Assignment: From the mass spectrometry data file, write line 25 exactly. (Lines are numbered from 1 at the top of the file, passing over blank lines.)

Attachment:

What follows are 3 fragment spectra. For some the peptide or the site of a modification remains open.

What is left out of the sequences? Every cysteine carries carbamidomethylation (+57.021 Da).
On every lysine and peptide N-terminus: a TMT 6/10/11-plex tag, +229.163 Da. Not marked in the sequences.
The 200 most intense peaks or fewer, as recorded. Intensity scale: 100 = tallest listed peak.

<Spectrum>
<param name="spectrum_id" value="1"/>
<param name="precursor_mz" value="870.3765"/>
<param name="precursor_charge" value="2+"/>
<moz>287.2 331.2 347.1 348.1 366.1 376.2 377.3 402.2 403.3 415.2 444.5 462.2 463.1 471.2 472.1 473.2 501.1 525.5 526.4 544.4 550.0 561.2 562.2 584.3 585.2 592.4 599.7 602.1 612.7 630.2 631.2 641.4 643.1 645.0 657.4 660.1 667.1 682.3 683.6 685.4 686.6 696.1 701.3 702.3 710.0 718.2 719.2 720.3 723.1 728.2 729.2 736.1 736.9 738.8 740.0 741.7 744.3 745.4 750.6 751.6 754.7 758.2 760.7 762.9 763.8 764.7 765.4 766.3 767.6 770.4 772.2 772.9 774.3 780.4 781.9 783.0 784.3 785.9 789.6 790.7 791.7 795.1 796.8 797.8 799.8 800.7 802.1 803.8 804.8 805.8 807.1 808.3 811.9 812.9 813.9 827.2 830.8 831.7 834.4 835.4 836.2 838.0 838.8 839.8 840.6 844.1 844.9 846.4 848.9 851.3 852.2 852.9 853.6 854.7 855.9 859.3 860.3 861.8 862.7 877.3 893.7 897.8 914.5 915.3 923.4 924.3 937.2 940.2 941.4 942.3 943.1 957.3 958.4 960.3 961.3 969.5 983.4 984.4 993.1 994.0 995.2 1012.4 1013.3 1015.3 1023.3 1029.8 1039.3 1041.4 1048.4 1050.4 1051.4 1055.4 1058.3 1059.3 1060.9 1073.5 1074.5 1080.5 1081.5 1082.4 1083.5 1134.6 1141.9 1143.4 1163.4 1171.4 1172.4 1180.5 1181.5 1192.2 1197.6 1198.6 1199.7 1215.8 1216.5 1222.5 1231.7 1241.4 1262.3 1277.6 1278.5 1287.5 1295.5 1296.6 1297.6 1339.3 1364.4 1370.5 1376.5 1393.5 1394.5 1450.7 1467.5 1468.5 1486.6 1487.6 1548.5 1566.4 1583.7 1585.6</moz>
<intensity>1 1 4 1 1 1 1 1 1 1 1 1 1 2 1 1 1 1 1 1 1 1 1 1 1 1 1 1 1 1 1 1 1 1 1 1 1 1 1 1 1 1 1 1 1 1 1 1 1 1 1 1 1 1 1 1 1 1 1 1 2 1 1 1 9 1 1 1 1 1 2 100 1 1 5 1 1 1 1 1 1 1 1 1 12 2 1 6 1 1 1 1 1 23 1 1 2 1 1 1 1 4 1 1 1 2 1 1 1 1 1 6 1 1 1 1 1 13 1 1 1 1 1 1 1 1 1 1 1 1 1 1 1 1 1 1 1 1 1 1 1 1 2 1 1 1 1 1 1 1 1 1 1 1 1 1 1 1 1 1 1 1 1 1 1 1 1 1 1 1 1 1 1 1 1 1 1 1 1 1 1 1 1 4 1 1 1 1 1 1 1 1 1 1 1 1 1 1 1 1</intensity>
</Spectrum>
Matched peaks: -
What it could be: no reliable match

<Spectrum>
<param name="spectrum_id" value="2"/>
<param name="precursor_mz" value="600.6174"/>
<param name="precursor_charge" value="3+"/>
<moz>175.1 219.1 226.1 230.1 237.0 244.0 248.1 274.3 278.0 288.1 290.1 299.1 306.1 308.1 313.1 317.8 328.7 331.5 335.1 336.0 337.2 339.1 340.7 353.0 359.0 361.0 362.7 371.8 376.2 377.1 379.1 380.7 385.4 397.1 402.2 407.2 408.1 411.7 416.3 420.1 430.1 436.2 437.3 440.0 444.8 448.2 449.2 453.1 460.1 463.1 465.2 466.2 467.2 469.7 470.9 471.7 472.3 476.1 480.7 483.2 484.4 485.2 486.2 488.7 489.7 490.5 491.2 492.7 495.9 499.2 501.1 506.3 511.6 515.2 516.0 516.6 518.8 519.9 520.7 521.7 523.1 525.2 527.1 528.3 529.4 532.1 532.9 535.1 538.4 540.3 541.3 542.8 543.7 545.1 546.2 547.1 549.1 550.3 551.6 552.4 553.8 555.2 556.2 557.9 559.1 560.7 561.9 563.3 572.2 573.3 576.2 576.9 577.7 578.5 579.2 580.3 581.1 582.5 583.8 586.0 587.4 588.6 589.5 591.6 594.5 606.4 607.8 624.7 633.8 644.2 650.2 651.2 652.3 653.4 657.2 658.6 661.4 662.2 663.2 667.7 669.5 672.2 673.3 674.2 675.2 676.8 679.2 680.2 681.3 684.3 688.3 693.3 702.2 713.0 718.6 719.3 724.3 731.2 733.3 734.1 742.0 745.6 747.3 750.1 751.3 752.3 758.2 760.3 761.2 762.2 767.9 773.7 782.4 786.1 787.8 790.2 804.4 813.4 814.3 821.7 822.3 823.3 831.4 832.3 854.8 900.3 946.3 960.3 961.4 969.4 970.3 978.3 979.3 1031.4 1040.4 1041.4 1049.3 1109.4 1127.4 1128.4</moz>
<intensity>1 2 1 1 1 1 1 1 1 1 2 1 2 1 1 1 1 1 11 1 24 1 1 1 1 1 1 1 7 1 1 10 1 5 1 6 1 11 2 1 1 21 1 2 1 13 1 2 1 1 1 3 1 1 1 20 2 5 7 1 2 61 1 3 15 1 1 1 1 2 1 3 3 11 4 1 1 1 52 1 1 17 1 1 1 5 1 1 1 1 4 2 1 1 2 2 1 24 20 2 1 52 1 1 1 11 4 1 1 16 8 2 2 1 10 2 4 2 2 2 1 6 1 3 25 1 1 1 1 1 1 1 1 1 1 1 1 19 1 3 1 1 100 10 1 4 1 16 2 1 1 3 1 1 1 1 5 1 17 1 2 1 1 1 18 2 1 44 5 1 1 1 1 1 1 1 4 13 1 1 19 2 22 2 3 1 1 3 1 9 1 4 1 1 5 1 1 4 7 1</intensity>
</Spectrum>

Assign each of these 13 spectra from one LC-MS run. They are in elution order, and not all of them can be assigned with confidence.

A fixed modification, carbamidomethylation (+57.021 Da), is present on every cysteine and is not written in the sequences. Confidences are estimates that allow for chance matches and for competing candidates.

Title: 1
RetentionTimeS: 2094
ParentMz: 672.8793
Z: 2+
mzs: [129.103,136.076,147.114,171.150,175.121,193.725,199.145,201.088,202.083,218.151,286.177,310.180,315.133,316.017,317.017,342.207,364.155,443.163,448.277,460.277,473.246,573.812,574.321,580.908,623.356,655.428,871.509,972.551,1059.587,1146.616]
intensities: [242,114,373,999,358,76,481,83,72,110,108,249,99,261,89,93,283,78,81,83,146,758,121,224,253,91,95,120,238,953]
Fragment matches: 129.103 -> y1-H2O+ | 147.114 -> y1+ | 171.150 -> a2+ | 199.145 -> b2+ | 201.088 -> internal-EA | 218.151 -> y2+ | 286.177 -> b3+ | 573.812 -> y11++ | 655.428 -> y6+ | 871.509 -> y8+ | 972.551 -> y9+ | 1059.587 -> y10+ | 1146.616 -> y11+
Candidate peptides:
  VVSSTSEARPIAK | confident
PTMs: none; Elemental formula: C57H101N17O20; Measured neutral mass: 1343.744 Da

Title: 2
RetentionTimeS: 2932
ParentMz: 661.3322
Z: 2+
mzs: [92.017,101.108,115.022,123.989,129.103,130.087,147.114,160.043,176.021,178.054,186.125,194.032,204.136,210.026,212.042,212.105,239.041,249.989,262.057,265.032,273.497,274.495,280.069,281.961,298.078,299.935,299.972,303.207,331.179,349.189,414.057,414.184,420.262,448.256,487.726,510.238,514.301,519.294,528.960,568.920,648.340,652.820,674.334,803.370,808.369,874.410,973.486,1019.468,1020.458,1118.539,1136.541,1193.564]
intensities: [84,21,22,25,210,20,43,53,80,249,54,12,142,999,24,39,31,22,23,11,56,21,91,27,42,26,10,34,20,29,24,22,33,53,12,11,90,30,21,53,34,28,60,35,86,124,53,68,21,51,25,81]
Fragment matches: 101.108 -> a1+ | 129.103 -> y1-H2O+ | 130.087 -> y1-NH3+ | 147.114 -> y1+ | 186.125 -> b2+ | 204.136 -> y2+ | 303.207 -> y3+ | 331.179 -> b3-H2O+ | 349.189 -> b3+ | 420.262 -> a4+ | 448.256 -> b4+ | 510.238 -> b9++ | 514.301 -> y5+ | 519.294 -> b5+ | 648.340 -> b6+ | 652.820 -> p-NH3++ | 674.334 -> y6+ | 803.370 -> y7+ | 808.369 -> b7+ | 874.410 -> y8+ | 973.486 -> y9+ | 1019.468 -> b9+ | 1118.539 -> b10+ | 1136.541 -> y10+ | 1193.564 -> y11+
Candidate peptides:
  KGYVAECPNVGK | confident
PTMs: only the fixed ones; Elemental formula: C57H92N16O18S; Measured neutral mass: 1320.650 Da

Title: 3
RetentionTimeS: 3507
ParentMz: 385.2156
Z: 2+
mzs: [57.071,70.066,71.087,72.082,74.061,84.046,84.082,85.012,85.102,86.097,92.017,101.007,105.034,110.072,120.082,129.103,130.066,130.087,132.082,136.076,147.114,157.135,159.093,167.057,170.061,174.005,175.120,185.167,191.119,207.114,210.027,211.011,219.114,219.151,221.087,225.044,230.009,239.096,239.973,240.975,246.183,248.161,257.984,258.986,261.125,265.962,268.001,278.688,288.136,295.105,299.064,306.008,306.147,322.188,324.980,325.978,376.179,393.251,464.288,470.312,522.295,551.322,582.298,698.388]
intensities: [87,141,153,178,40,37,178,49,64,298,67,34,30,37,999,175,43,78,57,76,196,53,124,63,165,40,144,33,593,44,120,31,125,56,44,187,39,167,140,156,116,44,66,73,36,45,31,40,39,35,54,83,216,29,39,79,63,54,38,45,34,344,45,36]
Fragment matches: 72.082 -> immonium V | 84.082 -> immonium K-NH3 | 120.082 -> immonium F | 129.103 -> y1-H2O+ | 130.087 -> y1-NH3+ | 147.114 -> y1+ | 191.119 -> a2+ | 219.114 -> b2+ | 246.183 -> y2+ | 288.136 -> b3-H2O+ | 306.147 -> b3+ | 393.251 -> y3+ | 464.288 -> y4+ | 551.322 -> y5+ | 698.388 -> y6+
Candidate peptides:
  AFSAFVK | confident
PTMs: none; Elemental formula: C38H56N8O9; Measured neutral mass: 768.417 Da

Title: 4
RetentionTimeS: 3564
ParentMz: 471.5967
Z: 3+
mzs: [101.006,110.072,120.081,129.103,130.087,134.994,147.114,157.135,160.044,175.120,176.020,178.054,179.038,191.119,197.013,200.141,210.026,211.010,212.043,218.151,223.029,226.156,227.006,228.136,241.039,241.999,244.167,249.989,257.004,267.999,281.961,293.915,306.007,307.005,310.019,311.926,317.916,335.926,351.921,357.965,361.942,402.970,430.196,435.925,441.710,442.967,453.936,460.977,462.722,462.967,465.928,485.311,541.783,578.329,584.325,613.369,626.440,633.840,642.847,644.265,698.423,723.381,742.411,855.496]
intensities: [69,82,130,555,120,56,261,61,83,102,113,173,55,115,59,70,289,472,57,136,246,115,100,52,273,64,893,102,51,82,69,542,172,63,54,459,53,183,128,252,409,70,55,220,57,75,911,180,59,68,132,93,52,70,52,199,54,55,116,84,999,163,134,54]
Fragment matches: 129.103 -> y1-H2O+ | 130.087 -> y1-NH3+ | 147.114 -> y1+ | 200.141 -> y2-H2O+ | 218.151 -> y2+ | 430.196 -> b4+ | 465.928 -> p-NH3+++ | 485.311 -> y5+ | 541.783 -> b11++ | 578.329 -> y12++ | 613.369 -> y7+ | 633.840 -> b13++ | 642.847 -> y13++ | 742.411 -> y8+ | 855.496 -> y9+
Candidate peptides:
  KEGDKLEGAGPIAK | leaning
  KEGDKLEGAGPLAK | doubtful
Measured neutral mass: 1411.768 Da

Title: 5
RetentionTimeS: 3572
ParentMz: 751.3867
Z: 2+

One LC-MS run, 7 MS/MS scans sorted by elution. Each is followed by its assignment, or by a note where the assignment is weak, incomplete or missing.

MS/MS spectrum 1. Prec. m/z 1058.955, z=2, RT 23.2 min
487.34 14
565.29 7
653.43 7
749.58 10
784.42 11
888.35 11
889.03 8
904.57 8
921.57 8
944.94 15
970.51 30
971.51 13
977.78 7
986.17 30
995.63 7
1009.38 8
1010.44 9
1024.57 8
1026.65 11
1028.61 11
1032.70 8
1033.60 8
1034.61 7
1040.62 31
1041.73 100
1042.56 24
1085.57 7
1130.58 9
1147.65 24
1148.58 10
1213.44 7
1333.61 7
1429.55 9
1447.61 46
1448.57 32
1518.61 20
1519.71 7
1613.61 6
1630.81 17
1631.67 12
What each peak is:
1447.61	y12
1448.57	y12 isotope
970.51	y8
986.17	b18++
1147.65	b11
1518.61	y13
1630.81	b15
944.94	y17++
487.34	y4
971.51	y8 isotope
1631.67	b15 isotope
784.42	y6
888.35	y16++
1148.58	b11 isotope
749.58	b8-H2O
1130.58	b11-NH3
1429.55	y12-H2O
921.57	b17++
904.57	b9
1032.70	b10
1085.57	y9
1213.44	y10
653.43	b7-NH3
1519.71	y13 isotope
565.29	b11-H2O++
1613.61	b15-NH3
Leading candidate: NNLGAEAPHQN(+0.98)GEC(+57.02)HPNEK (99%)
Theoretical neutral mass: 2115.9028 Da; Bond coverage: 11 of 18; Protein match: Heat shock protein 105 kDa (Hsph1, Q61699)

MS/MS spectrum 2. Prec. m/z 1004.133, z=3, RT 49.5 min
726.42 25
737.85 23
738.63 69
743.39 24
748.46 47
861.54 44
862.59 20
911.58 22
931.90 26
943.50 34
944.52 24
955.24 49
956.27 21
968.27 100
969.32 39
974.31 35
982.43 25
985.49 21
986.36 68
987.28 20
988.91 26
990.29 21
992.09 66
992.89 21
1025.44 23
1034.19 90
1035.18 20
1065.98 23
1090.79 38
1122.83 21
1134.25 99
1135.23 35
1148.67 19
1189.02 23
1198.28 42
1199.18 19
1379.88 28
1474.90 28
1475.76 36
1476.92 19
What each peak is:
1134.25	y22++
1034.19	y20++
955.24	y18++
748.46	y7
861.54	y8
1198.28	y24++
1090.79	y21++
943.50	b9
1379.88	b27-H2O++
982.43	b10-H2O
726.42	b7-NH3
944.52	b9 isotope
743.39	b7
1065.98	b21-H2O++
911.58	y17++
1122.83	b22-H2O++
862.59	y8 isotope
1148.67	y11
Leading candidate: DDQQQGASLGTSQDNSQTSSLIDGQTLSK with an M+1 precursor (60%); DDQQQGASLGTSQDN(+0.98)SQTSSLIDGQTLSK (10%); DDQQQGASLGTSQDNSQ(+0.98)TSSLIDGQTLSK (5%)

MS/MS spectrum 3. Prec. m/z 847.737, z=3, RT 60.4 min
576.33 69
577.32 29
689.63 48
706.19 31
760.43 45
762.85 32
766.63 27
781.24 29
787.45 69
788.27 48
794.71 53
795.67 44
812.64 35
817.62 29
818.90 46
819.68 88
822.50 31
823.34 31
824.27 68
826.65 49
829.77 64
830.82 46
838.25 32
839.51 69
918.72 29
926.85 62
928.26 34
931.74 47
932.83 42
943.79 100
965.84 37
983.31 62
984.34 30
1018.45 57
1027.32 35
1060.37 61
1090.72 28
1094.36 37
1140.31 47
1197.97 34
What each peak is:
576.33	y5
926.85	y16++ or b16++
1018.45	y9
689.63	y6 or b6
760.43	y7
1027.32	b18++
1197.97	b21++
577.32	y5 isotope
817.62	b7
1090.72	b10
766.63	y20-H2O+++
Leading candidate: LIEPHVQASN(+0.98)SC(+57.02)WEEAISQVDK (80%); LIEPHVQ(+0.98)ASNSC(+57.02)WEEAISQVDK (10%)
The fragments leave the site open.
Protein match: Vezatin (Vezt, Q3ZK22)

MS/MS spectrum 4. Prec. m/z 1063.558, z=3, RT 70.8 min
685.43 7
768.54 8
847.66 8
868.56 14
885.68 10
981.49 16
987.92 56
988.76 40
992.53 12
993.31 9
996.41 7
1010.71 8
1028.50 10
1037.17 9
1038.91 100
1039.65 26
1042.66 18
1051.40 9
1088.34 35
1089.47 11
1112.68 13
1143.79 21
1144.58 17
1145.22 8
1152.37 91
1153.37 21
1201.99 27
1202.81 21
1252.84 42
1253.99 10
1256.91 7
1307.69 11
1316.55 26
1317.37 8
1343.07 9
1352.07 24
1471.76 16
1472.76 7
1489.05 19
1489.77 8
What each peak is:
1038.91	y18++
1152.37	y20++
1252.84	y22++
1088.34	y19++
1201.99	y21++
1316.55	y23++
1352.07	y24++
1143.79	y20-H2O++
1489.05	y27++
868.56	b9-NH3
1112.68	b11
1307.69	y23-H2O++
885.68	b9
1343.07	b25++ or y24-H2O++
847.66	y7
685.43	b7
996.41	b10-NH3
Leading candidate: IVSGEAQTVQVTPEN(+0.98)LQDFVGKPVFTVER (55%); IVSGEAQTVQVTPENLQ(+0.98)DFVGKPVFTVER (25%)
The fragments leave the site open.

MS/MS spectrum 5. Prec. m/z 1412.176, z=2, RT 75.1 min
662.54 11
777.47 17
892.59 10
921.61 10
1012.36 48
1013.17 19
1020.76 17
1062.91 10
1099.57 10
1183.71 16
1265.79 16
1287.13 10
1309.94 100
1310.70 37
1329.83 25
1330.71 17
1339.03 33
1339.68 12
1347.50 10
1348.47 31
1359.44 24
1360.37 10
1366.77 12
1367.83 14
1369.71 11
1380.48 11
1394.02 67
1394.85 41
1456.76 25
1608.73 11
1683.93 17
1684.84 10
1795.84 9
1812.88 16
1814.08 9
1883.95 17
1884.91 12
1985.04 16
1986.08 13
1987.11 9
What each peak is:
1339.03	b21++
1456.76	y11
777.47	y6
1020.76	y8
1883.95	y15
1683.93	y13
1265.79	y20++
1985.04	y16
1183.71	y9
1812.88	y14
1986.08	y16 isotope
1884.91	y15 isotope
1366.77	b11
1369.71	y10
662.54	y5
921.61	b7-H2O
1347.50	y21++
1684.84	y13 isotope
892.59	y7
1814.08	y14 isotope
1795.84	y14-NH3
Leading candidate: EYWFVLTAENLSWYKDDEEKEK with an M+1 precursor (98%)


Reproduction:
ParentMz: 672.8793